Could it really be gone?

Welsh rugby. How could it be such a pale shadow so alarmingly quickly? After that wonderful World Cup; after that seemingly world-wide groundswell of lurv was drawn to it, by the nature of what they did, in New Zealand. (If you didn’t see, or can’t remember, they lifted the whole tournament, breathing a genuinely friendly fire into its pallid rounds.) They charged and offloaded our expectations, our understandings of what ‘winning rugby’ might be. They – in their fanatically/fascistically brutal/beautiful condition – recaptured something preciously liberated… and hearty… and filled with Gareth Edward’s dive-passes. And in offering it to us, they denied cynicism; they attacked; they welcomed something back. And my god how quickly it’s gone.

The nation is in quiet mourning these dewy mornings. Since Argentina; since Samoa. Since those doubts ate up that freedom. In a land where rugby IS king, there is bound to be ‘discussion’.

I am mildly fascinated in the as yet relatively unaired suspicion that the awesome Polish beastings may yet be packaged up within some argument for the Great Welsh Distraction. As though all that hardcore physical inevitably contributed to a retreat into Gym Bunny Blinkerhood – and failure. Certainly the unfeasible intensity of all that preparation grates with some, who fear some link between cryotherapy (for extending the level of punishment a man might take?) and the inability to naturally play what’s in front of you. Expressivity or power? Is it insightful or just plain daft to imagine the men from the Land of My Fathers make better poets than cyborgs?

Conversations tend not to be as sci-fi marginal as that, but conversations aboundeth. Everywhere I go they talk of team selection (the copper, in the playground)… and Gatland’s absence… and half-backs gone missing. It’s a much talked about unspoken clammed up dagger-to-the-heart secret everyone knows. The team’s gone backwards or sideways, the team’s not the same – the world’s Just Not The Same. It’s dead, or at least the hwyl is – our most precious bit is. And we who feel it, in this screeching valley of quiet, we are suddenly hopeless. We can’t run straight; any of us! We can’t get momentum or we can’t manage the game. All cruelly felt, in the post office or the pub. We who could jink and dance and juggle coal or sheep or yards of Felinfoel, or sing the starlings out the dingletrees cannot, apparently run. Our poetry is lost. This is the blackest, blackest thing.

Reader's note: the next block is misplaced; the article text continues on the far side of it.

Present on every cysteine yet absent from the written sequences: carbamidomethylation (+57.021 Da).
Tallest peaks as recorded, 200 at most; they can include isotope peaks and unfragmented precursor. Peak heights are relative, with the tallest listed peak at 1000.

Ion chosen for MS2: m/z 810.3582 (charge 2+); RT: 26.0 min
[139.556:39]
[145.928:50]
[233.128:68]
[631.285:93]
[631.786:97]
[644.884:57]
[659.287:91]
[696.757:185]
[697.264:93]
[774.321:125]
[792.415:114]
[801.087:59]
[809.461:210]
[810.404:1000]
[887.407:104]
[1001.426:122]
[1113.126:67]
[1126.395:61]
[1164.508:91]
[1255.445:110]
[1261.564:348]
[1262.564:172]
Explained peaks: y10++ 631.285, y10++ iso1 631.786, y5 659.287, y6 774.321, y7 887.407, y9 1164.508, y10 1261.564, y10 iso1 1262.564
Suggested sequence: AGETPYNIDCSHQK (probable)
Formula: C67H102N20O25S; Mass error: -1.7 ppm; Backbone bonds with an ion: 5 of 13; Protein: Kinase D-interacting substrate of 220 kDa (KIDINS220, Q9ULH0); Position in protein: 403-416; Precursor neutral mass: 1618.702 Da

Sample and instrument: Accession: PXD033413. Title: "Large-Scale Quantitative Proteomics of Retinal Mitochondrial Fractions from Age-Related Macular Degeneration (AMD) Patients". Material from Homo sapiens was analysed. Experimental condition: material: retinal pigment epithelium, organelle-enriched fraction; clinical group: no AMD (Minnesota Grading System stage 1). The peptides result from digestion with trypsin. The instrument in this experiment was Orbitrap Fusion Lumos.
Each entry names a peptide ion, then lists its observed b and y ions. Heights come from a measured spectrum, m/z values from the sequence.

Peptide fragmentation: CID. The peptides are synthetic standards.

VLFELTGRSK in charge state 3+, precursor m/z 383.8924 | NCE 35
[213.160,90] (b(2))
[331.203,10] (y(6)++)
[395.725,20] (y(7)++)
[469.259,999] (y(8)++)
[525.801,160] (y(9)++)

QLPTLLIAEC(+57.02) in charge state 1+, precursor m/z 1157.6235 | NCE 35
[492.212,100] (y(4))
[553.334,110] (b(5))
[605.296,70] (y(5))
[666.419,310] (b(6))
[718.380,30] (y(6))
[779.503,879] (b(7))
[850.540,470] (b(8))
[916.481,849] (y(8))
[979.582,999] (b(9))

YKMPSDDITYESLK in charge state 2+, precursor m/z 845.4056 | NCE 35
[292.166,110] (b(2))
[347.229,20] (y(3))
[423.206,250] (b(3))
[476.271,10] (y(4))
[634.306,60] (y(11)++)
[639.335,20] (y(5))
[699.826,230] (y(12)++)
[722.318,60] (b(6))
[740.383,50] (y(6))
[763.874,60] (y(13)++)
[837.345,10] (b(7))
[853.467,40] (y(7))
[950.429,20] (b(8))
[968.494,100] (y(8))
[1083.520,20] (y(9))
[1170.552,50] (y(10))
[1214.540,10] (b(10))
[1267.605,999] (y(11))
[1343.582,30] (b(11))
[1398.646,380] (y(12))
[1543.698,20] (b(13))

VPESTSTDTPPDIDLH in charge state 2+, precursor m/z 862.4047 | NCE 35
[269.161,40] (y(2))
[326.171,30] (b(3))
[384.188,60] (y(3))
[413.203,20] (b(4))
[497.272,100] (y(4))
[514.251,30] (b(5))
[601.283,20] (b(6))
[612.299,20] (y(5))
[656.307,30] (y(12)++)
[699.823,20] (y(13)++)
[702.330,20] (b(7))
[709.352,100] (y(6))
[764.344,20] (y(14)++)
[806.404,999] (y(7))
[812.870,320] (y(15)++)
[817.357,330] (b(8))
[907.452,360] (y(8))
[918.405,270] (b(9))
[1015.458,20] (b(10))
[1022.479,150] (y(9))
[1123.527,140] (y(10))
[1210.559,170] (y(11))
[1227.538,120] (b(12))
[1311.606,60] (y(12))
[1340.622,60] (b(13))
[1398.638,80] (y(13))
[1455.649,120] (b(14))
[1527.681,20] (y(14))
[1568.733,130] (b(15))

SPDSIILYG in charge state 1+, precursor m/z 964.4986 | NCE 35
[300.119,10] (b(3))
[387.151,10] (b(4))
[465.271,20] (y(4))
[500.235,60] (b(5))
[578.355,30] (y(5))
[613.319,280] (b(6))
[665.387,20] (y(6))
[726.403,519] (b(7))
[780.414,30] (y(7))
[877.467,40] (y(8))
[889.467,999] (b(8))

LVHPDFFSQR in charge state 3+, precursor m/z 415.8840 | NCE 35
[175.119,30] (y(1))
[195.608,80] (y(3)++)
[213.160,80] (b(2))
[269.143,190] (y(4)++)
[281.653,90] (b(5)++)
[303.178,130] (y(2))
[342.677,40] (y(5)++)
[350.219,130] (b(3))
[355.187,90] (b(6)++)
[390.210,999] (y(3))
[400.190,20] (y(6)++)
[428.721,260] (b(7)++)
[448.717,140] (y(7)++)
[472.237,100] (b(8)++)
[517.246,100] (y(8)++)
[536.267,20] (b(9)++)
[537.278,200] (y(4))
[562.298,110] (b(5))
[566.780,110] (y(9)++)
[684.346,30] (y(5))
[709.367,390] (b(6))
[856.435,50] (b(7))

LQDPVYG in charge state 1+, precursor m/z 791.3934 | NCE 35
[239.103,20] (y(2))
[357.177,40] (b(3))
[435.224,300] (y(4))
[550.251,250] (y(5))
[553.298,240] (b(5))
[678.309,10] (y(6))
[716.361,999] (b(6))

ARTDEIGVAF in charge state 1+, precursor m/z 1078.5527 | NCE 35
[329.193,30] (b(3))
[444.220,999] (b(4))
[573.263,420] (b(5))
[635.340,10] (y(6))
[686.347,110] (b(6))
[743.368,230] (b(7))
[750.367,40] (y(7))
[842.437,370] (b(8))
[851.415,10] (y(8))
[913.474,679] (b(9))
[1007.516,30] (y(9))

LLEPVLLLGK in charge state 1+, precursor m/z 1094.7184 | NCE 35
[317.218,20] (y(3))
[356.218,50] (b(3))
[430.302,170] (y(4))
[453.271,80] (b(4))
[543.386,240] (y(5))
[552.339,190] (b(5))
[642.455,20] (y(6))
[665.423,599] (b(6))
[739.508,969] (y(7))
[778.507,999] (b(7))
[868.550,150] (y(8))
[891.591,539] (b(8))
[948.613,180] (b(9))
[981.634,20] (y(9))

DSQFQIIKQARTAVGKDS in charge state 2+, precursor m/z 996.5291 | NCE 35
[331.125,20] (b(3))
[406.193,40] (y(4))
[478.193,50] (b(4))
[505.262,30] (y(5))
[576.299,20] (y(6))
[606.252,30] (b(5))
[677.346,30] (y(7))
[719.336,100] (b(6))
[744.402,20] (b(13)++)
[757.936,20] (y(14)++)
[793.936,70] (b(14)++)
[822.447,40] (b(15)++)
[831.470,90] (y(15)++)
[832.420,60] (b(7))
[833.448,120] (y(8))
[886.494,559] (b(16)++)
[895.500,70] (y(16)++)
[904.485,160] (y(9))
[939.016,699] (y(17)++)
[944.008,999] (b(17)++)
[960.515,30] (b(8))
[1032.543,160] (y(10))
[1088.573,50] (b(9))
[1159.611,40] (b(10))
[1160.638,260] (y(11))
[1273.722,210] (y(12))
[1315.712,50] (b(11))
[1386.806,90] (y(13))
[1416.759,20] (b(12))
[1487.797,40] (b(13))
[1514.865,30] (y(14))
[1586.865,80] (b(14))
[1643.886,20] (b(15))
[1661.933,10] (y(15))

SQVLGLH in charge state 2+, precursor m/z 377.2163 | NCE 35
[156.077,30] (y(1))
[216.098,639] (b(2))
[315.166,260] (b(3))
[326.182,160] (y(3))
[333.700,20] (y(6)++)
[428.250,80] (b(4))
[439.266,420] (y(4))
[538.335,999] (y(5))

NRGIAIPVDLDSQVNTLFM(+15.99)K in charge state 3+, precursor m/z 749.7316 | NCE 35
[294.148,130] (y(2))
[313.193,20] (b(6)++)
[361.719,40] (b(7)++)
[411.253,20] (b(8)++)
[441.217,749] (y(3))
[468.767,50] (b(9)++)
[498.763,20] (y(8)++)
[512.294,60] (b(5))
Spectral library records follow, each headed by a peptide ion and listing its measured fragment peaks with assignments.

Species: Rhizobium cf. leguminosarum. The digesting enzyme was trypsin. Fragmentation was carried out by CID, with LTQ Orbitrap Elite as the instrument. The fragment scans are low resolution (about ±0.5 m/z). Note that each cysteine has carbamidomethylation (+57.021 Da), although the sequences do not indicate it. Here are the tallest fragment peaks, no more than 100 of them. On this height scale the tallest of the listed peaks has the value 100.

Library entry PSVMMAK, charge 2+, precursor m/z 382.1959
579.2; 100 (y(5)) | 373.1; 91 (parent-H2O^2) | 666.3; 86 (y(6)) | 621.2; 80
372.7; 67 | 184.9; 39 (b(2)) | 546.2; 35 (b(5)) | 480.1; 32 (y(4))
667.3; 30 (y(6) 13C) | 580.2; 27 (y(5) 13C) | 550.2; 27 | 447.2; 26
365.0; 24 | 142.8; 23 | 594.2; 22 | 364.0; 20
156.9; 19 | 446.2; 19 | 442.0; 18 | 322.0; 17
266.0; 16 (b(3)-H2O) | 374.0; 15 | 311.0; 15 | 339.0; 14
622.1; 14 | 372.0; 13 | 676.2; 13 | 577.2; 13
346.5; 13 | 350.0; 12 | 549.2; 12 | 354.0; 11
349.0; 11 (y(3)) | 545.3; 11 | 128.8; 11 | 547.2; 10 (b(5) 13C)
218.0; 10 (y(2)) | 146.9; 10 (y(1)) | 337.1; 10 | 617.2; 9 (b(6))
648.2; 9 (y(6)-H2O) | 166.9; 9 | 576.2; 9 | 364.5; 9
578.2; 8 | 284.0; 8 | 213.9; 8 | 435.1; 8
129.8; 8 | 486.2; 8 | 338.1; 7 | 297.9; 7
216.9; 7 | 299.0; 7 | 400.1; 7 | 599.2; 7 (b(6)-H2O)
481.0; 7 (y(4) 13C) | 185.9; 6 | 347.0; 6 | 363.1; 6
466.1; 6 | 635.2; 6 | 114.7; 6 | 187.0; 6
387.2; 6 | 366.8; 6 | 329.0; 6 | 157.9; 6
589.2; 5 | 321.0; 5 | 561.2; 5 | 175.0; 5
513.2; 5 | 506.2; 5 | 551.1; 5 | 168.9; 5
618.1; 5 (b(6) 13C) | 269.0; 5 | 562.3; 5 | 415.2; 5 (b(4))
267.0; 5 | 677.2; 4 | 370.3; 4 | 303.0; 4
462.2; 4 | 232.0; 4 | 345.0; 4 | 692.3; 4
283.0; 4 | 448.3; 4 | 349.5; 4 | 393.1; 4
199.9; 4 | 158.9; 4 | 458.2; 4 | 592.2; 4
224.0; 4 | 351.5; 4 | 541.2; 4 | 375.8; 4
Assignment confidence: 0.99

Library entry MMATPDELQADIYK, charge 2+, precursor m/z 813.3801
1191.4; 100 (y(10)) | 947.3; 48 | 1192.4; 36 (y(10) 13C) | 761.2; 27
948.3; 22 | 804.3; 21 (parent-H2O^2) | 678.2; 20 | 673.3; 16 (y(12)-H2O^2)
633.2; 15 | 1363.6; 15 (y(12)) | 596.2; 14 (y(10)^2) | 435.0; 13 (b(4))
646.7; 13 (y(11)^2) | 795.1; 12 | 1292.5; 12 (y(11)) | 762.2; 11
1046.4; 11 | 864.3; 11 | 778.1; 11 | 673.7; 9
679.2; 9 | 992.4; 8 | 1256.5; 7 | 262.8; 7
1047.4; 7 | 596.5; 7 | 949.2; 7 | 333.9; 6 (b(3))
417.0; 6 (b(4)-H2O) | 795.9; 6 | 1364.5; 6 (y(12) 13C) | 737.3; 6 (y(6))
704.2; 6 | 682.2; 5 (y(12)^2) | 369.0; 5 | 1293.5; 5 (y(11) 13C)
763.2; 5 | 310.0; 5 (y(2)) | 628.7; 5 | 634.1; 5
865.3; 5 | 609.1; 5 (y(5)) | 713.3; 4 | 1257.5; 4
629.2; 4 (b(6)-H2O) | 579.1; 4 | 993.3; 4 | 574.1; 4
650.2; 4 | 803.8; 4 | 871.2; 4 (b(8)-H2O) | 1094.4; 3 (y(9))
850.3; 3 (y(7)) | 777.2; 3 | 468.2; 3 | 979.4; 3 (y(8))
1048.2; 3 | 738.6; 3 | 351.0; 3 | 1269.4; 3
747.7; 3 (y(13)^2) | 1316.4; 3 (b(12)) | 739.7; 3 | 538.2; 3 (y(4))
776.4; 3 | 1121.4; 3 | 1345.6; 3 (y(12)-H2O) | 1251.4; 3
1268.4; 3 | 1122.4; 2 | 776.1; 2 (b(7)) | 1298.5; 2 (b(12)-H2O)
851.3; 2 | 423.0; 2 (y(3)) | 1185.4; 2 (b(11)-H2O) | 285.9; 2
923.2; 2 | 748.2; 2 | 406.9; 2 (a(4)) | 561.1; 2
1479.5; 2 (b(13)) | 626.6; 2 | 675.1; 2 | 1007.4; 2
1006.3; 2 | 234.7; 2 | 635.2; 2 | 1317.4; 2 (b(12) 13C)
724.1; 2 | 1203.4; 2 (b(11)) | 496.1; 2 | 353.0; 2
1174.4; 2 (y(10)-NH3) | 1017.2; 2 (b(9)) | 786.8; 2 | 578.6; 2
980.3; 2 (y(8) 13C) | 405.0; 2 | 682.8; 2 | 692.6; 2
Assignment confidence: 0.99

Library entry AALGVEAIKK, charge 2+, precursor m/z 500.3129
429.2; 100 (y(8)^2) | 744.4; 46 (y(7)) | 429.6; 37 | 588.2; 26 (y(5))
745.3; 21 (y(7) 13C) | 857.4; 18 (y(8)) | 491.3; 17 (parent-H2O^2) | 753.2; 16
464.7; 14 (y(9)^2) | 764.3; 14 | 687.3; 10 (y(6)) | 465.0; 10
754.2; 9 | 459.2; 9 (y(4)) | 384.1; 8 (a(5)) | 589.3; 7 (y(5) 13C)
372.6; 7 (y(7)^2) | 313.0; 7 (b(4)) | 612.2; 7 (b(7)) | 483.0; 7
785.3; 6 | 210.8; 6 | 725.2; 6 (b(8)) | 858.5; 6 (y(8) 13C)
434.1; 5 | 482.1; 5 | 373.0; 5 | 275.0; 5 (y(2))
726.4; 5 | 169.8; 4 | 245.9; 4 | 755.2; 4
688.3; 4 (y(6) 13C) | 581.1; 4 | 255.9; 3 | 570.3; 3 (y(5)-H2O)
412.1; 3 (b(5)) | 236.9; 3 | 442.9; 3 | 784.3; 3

Injuries. Wales lose two or three (Joneses? Byrne? Lydiate? Davies?) and the pool is exposed. Priestland dips and the relative ordinariness of Priestlandhood, the non-PhilBennetflyhalfness of Priestland becomes vulnerable. And with it, the whole of Wales. Phillips struts too much and darts too little and the principality shrinks before us. Or worse – before everyone. That whole punching-above-our-weight-thing deflates itself. It’s a fine line. Ryan Jones in and out. Warburton leader or no? Fine.

After the sound beating by the Pumas, the National Mood booked in for a once-over at the trusty local surgery. After Samoa it flung itself wheezing onto the slab. Can Dr Gatland restore? With a full complement of Edwards/Howley vaccine drawn down again from the shelf? Hard to say. Certainly when the patient is this crippled by unbelief the prognosis really may not be good. It really may not be good. And the particular pressure means that experiments – the necessary blooding of A or B – become a real danger to the integrity of the project. Or so it is felt.

If there is a consensus it may be around this notion that a Full Team Out – or something very close – means everything to Wales. Despite hopes a year ago for a splendidly inviolable SQUAD SCENARIO it now seems clear that numbers matter – unless you happen to be (back) in New Zealand. Wales don’t have the strength in depth to maintain some idealised period of domination. Not anymore, when the game is so ruthlessly dynamic and physical and unforgiving of weakness. So if some curly haired geezer disappears from the front row – or perhaps two Lions do? – then trouble. If the half-backs do splutter, or reveal some unWelsh one-dimensionality – then trouble. Because there is a train coming. Pretty much every match. And if there is a flicker in that inviolable, Brothers-in-Redness conviction that Gatland undeniably instilled… ouch. Look out.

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